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Champaign County, Illinois

Biography - William H. Jaques

SOURCE: "History of Champaign County, Illinois," by J. O. Cunningham, 1905

SURNAMES: JAQUES, PORTER, DUNHAM, WHIPPLE


WILLIAM H. JAQUES-Mr. Jaques is a native of Munson, Geauga County, Ohio, where he was born February 8, 1820, when that region was sparsely settled. His father's name was Henry JAQUES, and his mother's, Elizabeth (PORTER) JAQUES, the former, born in New York, and the latter, in Connecticut. His lineate is traced through a long line of New England ancestry. The early education of Mr. Jaques was obtained in the common schools of Ohio, where he was taught by Platte R. Spencer, well known in Northern Ohio as a pioneer teacher, especially in penmanship. About the year 1852, Mr. Jaques became a citizen of Urbana, Ill., and was the first exclusive dealer in stoves and hardware to locate in Champaign County. From that date to the present, except during the Civil War, Mr. Jaques has continuously followed this line of business at Urbana, Champaign and at Tolono, and is now one of the oldest businessmen of the county.

In 1846 Mr. Jaques was marred to Eliza P. DUNHAM, a native of the State of New York, who died about 1852, leaving one son, John Henry, who is now a well-known business man of Tolono. Mr. Jaques was married a second time in 1857, his second wife being Sarah A. WHIPPLE, who was also a native of the State of New York. She died in Urbana a year or two thereafter, leaving one child, since deceased.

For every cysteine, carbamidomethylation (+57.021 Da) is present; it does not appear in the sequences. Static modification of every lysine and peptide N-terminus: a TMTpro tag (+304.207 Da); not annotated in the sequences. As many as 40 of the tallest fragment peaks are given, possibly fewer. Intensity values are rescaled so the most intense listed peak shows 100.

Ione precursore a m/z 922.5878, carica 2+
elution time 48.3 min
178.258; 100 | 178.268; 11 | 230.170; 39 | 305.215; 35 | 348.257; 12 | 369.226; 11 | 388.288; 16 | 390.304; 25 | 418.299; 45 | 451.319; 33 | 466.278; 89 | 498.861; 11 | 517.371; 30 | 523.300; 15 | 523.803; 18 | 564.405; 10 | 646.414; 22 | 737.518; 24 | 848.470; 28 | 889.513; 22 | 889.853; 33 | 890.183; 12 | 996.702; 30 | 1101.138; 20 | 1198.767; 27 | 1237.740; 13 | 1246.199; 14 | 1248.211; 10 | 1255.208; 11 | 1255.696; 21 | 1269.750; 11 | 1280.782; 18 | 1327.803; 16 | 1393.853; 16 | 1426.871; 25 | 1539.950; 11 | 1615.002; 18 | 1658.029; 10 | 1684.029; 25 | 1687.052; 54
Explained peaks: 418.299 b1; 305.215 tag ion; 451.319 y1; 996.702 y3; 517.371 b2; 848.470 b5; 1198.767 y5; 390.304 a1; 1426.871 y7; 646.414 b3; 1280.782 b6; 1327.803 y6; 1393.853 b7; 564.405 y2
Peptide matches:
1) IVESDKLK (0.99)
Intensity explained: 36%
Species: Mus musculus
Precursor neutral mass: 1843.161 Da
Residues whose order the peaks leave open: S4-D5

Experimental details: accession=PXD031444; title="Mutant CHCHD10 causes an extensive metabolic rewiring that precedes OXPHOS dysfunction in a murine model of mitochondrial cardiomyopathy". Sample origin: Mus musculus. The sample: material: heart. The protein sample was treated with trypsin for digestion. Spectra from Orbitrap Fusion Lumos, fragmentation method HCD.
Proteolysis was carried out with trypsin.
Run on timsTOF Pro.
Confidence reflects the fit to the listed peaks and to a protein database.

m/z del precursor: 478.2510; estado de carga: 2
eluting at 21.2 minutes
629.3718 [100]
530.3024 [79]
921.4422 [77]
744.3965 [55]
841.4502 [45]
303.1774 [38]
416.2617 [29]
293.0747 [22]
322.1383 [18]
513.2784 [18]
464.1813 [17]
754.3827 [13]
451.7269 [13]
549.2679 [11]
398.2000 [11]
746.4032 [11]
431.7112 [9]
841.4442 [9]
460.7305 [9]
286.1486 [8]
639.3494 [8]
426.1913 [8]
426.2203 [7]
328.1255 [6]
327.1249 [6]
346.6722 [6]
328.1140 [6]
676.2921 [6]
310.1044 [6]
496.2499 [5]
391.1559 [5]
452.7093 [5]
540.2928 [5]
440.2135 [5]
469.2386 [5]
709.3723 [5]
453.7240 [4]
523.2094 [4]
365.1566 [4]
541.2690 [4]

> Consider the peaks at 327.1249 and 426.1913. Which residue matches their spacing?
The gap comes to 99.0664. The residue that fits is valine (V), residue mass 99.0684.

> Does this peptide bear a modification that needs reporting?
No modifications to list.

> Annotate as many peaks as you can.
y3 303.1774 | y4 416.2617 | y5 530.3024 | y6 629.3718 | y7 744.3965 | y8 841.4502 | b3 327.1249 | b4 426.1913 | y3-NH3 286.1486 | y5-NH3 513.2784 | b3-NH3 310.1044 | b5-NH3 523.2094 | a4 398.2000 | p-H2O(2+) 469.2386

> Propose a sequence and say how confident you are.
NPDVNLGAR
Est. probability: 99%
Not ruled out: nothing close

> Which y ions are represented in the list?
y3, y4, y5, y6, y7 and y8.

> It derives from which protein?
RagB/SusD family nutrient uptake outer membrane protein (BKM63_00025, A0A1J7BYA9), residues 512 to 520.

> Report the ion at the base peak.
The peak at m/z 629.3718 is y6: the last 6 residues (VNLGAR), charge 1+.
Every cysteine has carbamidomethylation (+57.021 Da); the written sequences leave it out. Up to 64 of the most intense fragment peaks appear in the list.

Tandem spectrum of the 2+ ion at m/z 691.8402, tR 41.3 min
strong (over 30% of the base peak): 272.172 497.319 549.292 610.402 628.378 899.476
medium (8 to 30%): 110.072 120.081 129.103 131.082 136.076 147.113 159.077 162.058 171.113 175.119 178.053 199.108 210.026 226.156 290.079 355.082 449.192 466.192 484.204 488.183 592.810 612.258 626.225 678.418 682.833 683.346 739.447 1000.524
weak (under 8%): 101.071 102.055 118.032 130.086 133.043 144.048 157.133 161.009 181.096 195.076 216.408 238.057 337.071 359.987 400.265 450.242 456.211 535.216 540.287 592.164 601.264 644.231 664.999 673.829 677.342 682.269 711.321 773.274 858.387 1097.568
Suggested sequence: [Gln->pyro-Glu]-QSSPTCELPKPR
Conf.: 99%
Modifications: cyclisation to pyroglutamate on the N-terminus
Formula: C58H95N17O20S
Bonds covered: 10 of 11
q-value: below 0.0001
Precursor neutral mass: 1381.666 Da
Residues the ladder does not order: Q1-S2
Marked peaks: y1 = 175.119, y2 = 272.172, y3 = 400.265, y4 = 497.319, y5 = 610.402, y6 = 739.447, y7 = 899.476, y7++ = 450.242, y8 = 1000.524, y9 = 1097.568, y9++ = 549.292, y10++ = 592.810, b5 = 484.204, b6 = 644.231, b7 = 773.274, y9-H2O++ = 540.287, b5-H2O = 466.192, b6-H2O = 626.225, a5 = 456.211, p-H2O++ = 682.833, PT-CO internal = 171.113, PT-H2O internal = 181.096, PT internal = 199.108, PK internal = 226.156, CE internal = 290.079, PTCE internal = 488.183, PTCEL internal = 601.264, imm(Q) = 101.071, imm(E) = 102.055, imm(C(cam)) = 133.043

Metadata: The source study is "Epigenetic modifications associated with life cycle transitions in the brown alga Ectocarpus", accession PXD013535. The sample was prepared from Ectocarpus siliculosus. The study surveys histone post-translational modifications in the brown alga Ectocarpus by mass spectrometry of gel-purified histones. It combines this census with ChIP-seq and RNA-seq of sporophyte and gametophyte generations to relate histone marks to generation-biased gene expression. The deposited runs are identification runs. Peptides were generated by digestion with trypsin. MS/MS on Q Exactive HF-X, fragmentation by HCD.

In early life, Mr. Jaques served an apprenticeship at the tinner's trade in Painesville, Ohio, and worked at his trade in Ohio until 1845, when he came to Illinois. He was located for a number of years at Joliet, where he worked as a tinner until 1850, when he crossed the plains to California, like many other young men of that period, in quest of gold. Two years later he returned to Illinois, when his residence in Champaign County commenced.

In August, 1862, Mr. Jaques became a soldier in Company K, One Hundred and Third Ohio Infantry, in which capacity he served until near the end of the war, when he was discharged for disability, incurred in the line of service. In 1866 he took of his residence at Tolono, where he has resided continuously ever since, being now practically retired. Mr. Jaques has been a lifelong member of the Masonic fraternity, in which he has been very active.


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